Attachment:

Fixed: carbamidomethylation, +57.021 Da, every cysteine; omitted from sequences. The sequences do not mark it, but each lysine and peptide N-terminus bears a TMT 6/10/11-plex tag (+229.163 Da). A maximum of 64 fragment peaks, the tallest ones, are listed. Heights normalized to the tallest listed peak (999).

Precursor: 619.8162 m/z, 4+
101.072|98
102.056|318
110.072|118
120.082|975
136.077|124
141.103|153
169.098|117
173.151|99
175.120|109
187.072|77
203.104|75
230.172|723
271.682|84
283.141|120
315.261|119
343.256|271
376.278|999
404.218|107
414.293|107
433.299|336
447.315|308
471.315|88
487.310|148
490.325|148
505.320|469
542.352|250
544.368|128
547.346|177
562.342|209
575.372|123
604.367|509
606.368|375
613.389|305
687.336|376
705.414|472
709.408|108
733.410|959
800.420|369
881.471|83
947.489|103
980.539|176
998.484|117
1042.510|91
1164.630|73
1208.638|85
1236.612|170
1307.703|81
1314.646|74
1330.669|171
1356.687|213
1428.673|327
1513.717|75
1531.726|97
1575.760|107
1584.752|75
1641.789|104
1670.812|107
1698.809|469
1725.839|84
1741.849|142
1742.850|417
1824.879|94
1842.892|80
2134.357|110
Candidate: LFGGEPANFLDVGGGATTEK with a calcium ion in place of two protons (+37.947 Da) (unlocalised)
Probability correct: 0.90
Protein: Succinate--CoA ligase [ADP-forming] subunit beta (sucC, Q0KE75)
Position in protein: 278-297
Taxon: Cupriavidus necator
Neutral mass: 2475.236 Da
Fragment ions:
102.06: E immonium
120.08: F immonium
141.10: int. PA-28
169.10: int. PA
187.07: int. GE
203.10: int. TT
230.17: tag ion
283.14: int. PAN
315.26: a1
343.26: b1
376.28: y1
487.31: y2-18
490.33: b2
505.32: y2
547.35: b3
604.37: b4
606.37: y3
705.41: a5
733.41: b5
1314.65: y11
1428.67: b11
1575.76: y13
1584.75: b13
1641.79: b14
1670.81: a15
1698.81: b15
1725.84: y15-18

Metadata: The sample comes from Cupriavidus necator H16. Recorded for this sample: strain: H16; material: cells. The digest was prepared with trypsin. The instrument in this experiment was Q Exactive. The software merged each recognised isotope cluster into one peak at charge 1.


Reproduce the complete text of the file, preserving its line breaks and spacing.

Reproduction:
Fixed: carbamidomethylation, +57.021 Da, every cysteine; omitted from sequences. The sequences do not mark it, but each lysine and peptide N-terminus bears a TMT 6/10/11-plex tag (+229.163 Da). A maximum of 64 fragment peaks, the tallest ones, are listed. Heights normalized to the tallest listed peak (999).

Precursor: 619.8162 m/z, 4+
101.072|98
102.056|318
110.072|118
120.082|975
136.077|124
141.103|153
169.098|117
173.151|99
175.120|109
187.072|77
203.104|75
230.172|723
271.682|84
283.141|120
315.261|119
343.256|271
376.278|999
404.218|107
414.293|107
433.299|336
447.315|308
471.315|88
487.310|148
490.325|148
505.320|469
542.352|250
544.368|128
547.346|177
562.342|209
575.372|123
604.367|509
606.368|375
613.389|305
687.336|376
705.414|472
709.408|108
733.410|959
800.420|369
881.471|83
947.489|103
980.539|176
998.484|117
1042.510|91
1164.630|73
1208.638|85
1236.612|170
1307.703|81
1314.646|74
1330.669|171
1356.687|213
1428.673|327
1513.717|75
1531.726|97
1575.760|107
1584.752|75
1641.789|104
1670.812|107
1698.809|469
1725.839|84
1741.849|142
1742.850|417
1824.879|94
1842.892|80
2134.357|110
Candidate: LFGGEPANFLDVGGGATTEK with a calcium ion in place of two protons (+37.947 Da) (unlocalised)
Probability correct: 0.90
Protein: Succinate--CoA ligase [ADP-forming] subunit beta (sucC, Q0KE75)
Position in protein: 278-297
Taxon: Cupriavidus necator
Neutral mass: 2475.236 Da
Fragment ions:
102.06: E immonium
120.08: F immonium
141.10: int. PA-28
169.10: int. PA
187.07: int. GE
203.10: int. TT
230.17: tag ion
283.14: int. PAN
315.26: a1
343.26: b1
376.28: y1
487.31: y2-18
490.33: b2
505.32: y2
547.35: b3
604.37: b4
606.37: y3
705.41: a5
733.41: b5
1314.65: y11
1428.67: b11
1575.76: y13
1584.75: b13
1641.79: b14
1670.81: a15
1698.81: b15
1725.84: y15-18

Metadata: The sample comes from Cupriavidus necator H16. Recorded for this sample: strain: H16; material: cells. The digest was prepared with trypsin. The instrument in this experiment was Q Exactive. The software merged each recognised isotope cluster into one peak at charge 1.